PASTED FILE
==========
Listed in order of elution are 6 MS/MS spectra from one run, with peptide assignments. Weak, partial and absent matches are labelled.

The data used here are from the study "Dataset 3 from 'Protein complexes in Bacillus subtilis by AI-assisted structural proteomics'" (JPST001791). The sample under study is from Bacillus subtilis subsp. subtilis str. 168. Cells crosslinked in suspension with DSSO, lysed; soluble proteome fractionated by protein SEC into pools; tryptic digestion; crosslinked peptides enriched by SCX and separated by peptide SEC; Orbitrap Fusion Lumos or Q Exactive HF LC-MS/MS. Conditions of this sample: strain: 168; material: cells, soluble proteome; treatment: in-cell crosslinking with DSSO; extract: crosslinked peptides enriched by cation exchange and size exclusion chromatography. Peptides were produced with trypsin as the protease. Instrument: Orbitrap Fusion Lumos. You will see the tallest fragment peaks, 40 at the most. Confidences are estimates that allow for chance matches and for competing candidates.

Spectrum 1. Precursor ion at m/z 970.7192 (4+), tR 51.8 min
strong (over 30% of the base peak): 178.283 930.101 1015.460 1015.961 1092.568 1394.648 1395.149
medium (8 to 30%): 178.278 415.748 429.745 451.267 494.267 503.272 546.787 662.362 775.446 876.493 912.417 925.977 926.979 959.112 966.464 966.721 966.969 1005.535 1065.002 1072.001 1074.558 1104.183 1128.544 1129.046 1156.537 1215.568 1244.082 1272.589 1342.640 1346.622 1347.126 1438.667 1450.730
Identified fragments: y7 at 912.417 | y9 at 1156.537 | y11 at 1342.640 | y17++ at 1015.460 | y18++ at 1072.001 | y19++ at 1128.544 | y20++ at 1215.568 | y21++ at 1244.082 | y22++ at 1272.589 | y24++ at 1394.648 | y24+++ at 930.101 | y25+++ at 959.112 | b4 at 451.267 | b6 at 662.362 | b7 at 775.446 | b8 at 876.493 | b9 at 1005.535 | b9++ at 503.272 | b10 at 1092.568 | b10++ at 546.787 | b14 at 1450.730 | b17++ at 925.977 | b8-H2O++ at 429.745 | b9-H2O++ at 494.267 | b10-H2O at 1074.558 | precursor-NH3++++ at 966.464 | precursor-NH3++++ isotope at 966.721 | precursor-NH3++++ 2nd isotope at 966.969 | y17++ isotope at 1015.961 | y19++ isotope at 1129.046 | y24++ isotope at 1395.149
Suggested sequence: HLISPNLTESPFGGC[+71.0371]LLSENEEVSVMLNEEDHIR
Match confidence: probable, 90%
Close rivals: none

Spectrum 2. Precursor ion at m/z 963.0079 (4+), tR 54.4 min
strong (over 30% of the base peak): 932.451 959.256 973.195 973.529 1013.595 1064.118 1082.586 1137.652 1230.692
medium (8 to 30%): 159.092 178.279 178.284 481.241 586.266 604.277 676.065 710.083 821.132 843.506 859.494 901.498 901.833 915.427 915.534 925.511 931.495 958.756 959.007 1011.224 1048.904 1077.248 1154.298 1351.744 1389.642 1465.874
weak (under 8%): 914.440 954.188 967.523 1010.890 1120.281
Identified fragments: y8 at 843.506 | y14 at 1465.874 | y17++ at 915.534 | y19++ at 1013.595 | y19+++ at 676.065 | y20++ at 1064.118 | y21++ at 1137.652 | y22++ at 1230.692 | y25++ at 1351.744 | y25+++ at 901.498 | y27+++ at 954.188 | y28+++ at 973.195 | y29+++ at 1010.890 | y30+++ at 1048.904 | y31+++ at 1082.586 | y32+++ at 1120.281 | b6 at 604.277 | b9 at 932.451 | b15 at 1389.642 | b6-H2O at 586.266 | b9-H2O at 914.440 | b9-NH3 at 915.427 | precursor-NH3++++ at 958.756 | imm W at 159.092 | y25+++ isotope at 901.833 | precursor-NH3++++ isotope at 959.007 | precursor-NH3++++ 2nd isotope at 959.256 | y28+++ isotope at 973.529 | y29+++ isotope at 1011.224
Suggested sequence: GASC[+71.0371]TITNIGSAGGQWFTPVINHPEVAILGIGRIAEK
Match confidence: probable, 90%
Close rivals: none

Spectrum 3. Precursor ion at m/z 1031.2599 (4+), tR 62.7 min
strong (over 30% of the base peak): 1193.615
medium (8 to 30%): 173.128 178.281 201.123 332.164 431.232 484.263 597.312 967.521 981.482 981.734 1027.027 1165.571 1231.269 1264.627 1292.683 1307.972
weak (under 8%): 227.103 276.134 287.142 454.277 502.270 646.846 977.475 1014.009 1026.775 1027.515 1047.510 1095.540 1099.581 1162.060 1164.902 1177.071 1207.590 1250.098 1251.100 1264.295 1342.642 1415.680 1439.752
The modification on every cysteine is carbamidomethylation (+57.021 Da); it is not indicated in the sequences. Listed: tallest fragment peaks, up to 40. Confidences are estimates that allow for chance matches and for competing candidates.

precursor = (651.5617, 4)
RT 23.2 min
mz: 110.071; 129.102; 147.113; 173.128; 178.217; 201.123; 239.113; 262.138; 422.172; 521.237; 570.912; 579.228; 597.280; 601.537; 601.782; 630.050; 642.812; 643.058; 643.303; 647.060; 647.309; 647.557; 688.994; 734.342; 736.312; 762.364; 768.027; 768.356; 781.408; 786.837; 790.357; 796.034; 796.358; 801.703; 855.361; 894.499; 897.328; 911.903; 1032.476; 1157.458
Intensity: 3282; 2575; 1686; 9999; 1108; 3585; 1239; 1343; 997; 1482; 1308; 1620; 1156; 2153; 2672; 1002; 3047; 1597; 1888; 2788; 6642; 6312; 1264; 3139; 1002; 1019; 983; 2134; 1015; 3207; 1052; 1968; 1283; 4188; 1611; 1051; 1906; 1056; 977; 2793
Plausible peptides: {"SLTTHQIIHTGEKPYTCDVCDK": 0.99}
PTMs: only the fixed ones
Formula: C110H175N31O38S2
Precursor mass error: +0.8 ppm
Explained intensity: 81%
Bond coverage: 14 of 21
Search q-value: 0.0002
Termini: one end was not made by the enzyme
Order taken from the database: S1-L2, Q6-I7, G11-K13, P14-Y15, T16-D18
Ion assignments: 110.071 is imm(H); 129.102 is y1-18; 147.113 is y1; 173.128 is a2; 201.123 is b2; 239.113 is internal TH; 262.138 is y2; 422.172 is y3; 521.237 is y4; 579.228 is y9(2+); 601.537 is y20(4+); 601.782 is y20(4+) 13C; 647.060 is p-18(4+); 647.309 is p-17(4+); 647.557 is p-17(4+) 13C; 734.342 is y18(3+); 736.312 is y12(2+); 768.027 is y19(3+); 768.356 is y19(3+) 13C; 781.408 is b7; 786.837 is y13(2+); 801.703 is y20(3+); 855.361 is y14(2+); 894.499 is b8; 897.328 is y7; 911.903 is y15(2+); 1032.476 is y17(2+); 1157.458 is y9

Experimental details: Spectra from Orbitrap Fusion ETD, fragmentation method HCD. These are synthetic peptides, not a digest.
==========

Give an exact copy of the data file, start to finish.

Listed in order of elution are 6 MS/MS spectra from one run, with peptide assignments. Weak, partial and absent matches are labelled.

The data used here are from the study "Dataset 3 from 'Protein complexes in Bacillus subtilis by AI-assisted structural proteomics'" (JPST001791). The sample under study is from Bacillus subtilis subsp. subtilis str. 168. Cells crosslinked in suspension with DSSO, lysed; soluble proteome fractionated by protein SEC into pools; tryptic digestion; crosslinked peptides enriched by SCX and separated by peptide SEC; Orbitrap Fusion Lumos or Q Exactive HF LC-MS/MS. Conditions of this sample: strain: 168; material: cells, soluble proteome; treatment: in-cell crosslinking with DSSO; extract: crosslinked peptides enriched by cation exchange and size exclusion chromatography. Peptides were produced with trypsin as the protease. Instrument: Orbitrap Fusion Lumos. You will see the tallest fragment peaks, 40 at the most. Confidences are estimates that allow for chance matches and for competing candidates.

Spectrum 1. Precursor ion at m/z 970.7192 (4+), tR 51.8 min
strong (over 30% of the base peak): 178.283 930.101 1015.460 1015.961 1092.568 1394.648 1395.149
medium (8 to 30%): 178.278 415.748 429.745 451.267 494.267 503.272 546.787 662.362 775.446 876.493 912.417 925.977 926.979 959.112 966.464 966.721 966.969 1005.535 1065.002 1072.001 1074.558 1104.183 1128.544 1129.046 1156.537 1215.568 1244.082 1272.589 1342.640 1346.622 1347.126 1438.667 1450.730
Identified fragments: y7 at 912.417 | y9 at 1156.537 | y11 at 1342.640 | y17++ at 1015.460 | y18++ at 1072.001 | y19++ at 1128.544 | y20++ at 1215.568 | y21++ at 1244.082 | y22++ at 1272.589 | y24++ at 1394.648 | y24+++ at 930.101 | y25+++ at 959.112 | b4 at 451.267 | b6 at 662.362 | b7 at 775.446 | b8 at 876.493 | b9 at 1005.535 | b9++ at 503.272 | b10 at 1092.568 | b10++ at 546.787 | b14 at 1450.730 | b17++ at 925.977 | b8-H2O++ at 429.745 | b9-H2O++ at 494.267 | b10-H2O at 1074.558 | precursor-NH3++++ at 966.464 | precursor-NH3++++ isotope at 966.721 | precursor-NH3++++ 2nd isotope at 966.969 | y17++ isotope at 1015.961 | y19++ isotope at 1129.046 | y24++ isotope at 1395.149
Suggested sequence: HLISPNLTESPFGGC[+71.0371]LLSENEEVSVMLNEEDHIR
Match confidence: probable, 90%
Close rivals: none

Spectrum 2. Precursor ion at m/z 963.0079 (4+), tR 54.4 min
strong (over 30% of the base peak): 932.451 959.256 973.195 973.529 1013.595 1064.118 1082.586 1137.652 1230.692
medium (8 to 30%): 159.092 178.279 178.284 481.241 586.266 604.277 676.065 710.083 821.132 843.506 859.494 901.498 901.833 915.427 915.534 925.511 931.495 958.756 959.007 1011.224 1048.904 1077.248 1154.298 1351.744 1389.642 1465.874
weak (under 8%): 914.440 954.188 967.523 1010.890 1120.281
Identified fragments: y8 at 843.506 | y14 at 1465.874 | y17++ at 915.534 | y19++ at 1013.595 | y19+++ at 676.065 | y20++ at 1064.118 | y21++ at 1137.652 | y22++ at 1230.692 | y25++ at 1351.744 | y25+++ at 901.498 | y27+++ at 954.188 | y28+++ at 973.195 | y29+++ at 1010.890 | y30+++ at 1048.904 | y31+++ at 1082.586 | y32+++ at 1120.281 | b6 at 604.277 | b9 at 932.451 | b15 at 1389.642 | b6-H2O at 586.266 | b9-H2O at 914.440 | b9-NH3 at 915.427 | precursor-NH3++++ at 958.756 | imm W at 159.092 | y25+++ isotope at 901.833 | precursor-NH3++++ isotope at 959.007 | precursor-NH3++++ 2nd isotope at 959.256 | y28+++ isotope at 973.529 | y29+++ isotope at 1011.224
Suggested sequence: GASC[+71.0371]TITNIGSAGGQWFTPVINHPEVAILGIGRIAEK
Match confidence: probable, 90%
Close rivals: none

Spectrum 3. Precursor ion at m/z 1031.2599 (4+), tR 62.7 min
strong (over 30% of the base peak): 1193.615
medium (8 to 30%): 173.128 178.281 201.123 332.164 431.232 484.263 597.312 967.521 981.482 981.734 1027.027 1165.571 1231.269 1264.627 1292.683 1307.972
weak (under 8%): 227.103 276.134 287.142 454.277 502.270 646.846 977.475 1014.009 1026.775 1027.515 1047.510 1095.540 1099.581 1162.060 1164.902 1177.071 1207.590 1250.098 1251.100 1264.295 1342.642 1415.680 1439.752
The modification on every cysteine is carbamidomethylation (+57.021 Da); it is not indicated in the sequences. Listed: tallest fragment peaks, up to 40. Confidences are estimates that allow for chance matches and for competing candidates.

precursor = (651.5617, 4)
RT 23.2 min
mz: 110.071; 129.102; 147.113; 173.128; 178.217; 201.123; 239.113; 262.138; 422.172; 521.237; 570.912; 579.228; 597.280; 601.537; 601.782; 630.050; 642.812; 643.058; 643.303; 647.060; 647.309; 647.557; 688.994; 734.342; 736.312; 762.364; 768.027; 768.356; 781.408; 786.837; 790.357; 796.034; 796.358; 801.703; 855.361; 894.499; 897.328; 911.903; 1032.476; 1157.458
Intensity: 3282; 2575; 1686; 9999; 1108; 3585; 1239; 1343; 997; 1482; 1308; 1620; 1156; 2153; 2672; 1002; 3047; 1597; 1888; 2788; 6642; 6312; 1264; 3139; 1002; 1019; 983; 2134; 1015; 3207; 1052; 1968; 1283; 4188; 1611; 1051; 1906; 1056; 977; 2793
Plausible peptides: {"SLTTHQIIHTGEKPYTCDVCDK": 0.99}
PTMs: only the fixed ones
Formula: C110H175N31O38S2
Precursor mass error: +0.8 ppm
Explained intensity: 81%
Bond coverage: 14 of 21
Search q-value: 0.0002
Termini: one end was not made by the enzyme
Order taken from the database: S1-L2, Q6-I7, G11-K13, P14-Y15, T16-D18
Ion assignments: 110.071 is imm(H); 129.102 is y1-18; 147.113 is y1; 173.128 is a2; 201.123 is b2; 239.113 is internal TH; 262.138 is y2; 422.172 is y3; 521.237 is y4; 579.228 is y9(2+); 601.537 is y20(4+); 601.782 is y20(4+) 13C; 647.060 is p-18(4+); 647.309 is p-17(4+); 647.557 is p-17(4+) 13C; 734.342 is y18(3+); 736.312 is y12(2+); 768.027 is y19(3+); 768.356 is y19(3+) 13C; 781.408 is b7; 786.837 is y13(2+); 801.703 is y20(3+); 855.361 is y14(2+); 894.499 is b8; 897.328 is y7; 911.903 is y15(2+); 1032.476 is y17(2+); 1157.458 is y9

Experimental details: Spectra from Orbitrap Fusion ETD, fragmentation method HCD. These are synthetic peptides, not a digest.